Mr. C. and I left the Twin Cities as soon as we could. It was over a four hour drive get to the hospital. This was the worst day in my daughter’s life. She was angry and hysterical. She was unable to deal with the stress of watching her boyfriend’s car collapse upon his vulnerable body and trapping him beneath the car when it fell upon him. She observed his last moments on this earth. Her boyfriend did not have any friends or family with him, to spot him as he worked on his car. When my daughter found him trapped beneath the car, there was nothing that my daughter could do for him. They lived in the country a few miles away from anyone. My daughter pulled every muscle in her back, attempting to lift the car off of her boyfriend. She also called 911, which took over 30 minutes for an ambulance to arrive. She called her roommates. They did not answer the phone. She called his parents who lived nearby, but they did not answer their phone. My daughter had no body to help her as she observed the man she loved and the surrogate father to her child, die a slow, suffocating death. My daughter was so delirious and suicidal that the “M” hospital had to transfer her to a psychiatric hospital in Sioux Falls, SD. Once we arrived, I soothed her as much as I could. It was late in the evening and she was sound asleep due to forced sedation by the medical staff. I could not do anything until the next morning. At 7 A.M. I was convincing the hospital staff to let me sign my daughter out of a 72 hold, so that she could grieve with her family. As we drove to our suburban home, I did everything I could to console my daughter. My empathetic heart broke as I observed her devastating heartache.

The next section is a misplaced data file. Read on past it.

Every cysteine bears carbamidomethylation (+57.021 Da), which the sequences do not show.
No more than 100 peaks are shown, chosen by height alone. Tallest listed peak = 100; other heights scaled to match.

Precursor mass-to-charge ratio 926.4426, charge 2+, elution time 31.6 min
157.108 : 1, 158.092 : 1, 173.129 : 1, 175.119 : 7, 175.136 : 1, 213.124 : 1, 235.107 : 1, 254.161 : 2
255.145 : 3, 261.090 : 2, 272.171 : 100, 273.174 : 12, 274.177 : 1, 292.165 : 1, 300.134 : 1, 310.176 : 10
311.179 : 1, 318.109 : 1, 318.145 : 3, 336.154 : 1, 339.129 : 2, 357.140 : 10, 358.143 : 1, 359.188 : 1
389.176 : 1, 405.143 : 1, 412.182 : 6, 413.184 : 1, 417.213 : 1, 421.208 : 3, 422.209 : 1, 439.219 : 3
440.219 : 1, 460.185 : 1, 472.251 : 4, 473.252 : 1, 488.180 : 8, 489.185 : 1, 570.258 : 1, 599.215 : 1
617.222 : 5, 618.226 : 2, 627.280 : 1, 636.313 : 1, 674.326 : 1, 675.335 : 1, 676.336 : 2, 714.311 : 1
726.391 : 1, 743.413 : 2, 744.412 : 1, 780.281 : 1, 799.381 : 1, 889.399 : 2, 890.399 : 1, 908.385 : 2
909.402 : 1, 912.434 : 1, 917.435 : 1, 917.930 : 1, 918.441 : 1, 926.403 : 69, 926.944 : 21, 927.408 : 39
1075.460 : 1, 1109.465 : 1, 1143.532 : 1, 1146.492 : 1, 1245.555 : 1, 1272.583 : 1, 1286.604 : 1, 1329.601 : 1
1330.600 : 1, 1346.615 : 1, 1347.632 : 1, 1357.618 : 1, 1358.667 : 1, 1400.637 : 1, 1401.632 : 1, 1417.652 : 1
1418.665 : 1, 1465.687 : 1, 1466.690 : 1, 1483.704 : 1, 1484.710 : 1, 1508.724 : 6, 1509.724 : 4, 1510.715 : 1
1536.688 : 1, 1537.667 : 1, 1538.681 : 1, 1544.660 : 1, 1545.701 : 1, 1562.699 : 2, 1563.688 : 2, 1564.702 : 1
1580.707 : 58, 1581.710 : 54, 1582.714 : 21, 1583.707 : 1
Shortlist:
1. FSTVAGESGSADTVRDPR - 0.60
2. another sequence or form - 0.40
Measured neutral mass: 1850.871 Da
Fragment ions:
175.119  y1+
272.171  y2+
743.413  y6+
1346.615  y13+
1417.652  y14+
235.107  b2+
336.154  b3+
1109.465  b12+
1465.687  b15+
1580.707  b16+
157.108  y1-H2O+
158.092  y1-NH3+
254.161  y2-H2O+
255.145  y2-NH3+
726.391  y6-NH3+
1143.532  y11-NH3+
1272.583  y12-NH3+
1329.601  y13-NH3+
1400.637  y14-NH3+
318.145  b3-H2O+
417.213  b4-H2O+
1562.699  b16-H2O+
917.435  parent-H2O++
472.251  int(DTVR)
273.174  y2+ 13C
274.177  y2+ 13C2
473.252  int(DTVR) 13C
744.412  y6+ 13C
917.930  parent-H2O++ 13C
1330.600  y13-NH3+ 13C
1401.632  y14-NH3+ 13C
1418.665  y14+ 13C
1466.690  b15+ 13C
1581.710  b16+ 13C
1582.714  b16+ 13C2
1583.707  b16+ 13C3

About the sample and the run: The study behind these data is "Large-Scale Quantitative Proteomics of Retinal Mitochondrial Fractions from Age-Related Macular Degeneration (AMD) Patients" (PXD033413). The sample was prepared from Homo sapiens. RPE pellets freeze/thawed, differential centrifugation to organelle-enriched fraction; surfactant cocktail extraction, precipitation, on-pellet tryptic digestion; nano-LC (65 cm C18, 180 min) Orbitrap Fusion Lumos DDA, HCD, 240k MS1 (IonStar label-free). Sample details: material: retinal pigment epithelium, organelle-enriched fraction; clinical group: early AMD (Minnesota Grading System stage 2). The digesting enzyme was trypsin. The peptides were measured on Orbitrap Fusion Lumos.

In just a few hours of time, my life had completely changed. Suddenly I was attempting to console my daughter as best as I could, and take on the full time job of watching my precious grandchild, Little Miss M, who stole my heart the minute she was born. I did not expect to be a grandmother so early in my life. But, when my granddaughter was born, I did not care. I was so smitten with her. A week later we attended the funeral. It was difficult to see my daughter’s boyfriend’s family treat my daughter so horribly. Afterwards, my daughter isolated herself, drowning into a deep pool of depression. She was barely home to help me take care of her child. Her way of grieving and distracting herself was to be with her friends, sleeping or to be alone. She could not halt the flashbacks of her boyfriend’s tragic death.